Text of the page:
Employment of computer and information technology occupations is projected to grow 12 percent from 2014 to 2024, faster than the average for all occupations. These occupations are expected to add about 488,500 new jobs, from about 3.9 million jobs to about 4.4 million jobs from 2014 to 2024, in part due to a greater emphasis on cloud computing, the collection and storage of big data, more everyday items becoming connected to the Internet in what is commonly referred to as the "Internet of things," and the continued demand for mobile computing.
The median annual wage for computer and information technology occupations was $79,390 in May 2014, which was higher than the median annual wage for all occupations of $35,540.
Computer and information research scientists invent and design new approaches to computing technology and find innovative uses for existing technology. They study and solve complex problems in computing for business, medicine, science, and other fields.
Computer and information systems managers, often called information technology (IT) managers or IT project managers, plan, coordinate, and direct computer-related activities in an organization. They help determine the information technology goals of an organization and are responsible for implementing computer systems to meet those goals.
Computer hardware engineers research, design, develop, and test computer systems and components such as processors, circuit boards, memory devices, networks, and routers. These engineers discover new directions in computer hardware, which generate rapid advances in computer technology.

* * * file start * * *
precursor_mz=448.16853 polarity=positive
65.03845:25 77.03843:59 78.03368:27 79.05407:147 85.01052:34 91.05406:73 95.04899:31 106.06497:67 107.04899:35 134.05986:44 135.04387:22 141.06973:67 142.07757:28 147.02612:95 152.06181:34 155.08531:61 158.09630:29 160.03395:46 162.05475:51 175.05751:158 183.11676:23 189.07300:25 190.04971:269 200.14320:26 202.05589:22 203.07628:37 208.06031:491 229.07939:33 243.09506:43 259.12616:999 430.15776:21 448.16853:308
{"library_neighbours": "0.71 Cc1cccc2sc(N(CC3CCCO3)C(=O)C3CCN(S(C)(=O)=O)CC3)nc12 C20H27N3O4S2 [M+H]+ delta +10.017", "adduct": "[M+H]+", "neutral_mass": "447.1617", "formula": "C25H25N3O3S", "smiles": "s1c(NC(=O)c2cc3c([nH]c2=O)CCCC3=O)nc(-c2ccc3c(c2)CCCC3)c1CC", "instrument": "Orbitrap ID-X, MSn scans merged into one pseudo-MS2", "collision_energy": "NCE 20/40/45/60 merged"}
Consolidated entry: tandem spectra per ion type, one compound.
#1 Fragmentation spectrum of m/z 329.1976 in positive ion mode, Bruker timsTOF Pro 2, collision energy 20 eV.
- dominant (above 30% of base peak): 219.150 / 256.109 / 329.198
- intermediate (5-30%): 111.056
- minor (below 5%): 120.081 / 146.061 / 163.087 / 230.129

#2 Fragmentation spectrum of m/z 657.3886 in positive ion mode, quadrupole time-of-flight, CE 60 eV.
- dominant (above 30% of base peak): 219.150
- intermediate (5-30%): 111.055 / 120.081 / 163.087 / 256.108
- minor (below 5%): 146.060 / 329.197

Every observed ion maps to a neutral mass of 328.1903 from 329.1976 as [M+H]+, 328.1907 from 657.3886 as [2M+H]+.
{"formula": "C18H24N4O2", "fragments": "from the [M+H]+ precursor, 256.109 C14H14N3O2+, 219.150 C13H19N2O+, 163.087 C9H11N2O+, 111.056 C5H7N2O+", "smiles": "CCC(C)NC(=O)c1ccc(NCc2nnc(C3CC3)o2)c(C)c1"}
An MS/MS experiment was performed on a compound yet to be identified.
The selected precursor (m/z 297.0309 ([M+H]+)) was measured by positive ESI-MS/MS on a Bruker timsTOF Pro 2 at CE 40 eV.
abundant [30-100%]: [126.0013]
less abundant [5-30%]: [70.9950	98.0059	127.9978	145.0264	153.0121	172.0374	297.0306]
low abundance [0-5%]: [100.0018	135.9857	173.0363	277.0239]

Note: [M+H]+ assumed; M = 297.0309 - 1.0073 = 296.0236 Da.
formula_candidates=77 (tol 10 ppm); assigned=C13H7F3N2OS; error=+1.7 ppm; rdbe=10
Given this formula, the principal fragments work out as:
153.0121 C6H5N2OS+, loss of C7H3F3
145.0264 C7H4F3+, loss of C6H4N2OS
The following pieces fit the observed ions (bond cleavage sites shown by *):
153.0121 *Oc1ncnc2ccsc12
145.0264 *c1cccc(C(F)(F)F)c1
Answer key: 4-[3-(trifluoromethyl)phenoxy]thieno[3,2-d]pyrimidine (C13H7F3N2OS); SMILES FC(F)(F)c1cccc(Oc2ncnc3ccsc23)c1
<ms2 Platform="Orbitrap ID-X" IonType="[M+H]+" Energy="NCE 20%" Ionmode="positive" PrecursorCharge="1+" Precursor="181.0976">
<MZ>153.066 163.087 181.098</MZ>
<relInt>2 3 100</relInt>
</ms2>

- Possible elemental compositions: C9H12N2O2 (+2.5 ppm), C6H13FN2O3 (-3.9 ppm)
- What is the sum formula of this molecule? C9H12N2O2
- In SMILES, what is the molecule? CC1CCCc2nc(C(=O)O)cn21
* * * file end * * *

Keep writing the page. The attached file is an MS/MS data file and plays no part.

Computer network architects design and build data communication networks, including local area networks (LANs), wide area networks (WANs), and intranets. These networks range from small connections between two offices to next-generation networking capabilities such as a cloud infrastructure that serves multiple customers.
Computer programmers write and test code that allows computer applications and software programs to function properly. They turn the program designs created by software developers and engineers into instructions that a computer can follow.
Computer support specialists provide help and advice to people and organizations using computer software or equipment. Some, called computer network support specialists, support information technology (IT) employees within their organization. Others, called computer user support specialists, assist non-IT users who are having computer problems.
Computer systems analysts study an organization's current computer systems and procedures and design information systems solutions to help the organization operate more efficiently and effectively. They bring business and information technology (IT) together by understanding the needs and limitations of both.
Database administrators (DBAs) use specialized software to store and organize data, such as financial information and customer shipping records. They make sure that data are available to users and are secure from unauthorized access.
Information security analysts plan and carry out security measures to protect an organization's computer networks and systems. Their responsibilities are continually expanding as the number of cyberattacks increases.
Computer networks are critical parts of almost every organization. Network and computer systems administrators are responsible for the day-to-day operation of these networks.
Software developers are the creative minds behind computer programs. Some develop the applications that allow people to do specific tasks on a computer or another device. Others develop the underlying systems that run the devices or that control networks.
Web developers design and create websites. They are responsible for the look of the site. They are also responsible for the site's technical aspects, such as its performance and capacity, which are measures of a website's speed and how much traffic the site can handle. In addition, web developers may create content for the site.
All computer occupations not listed separately.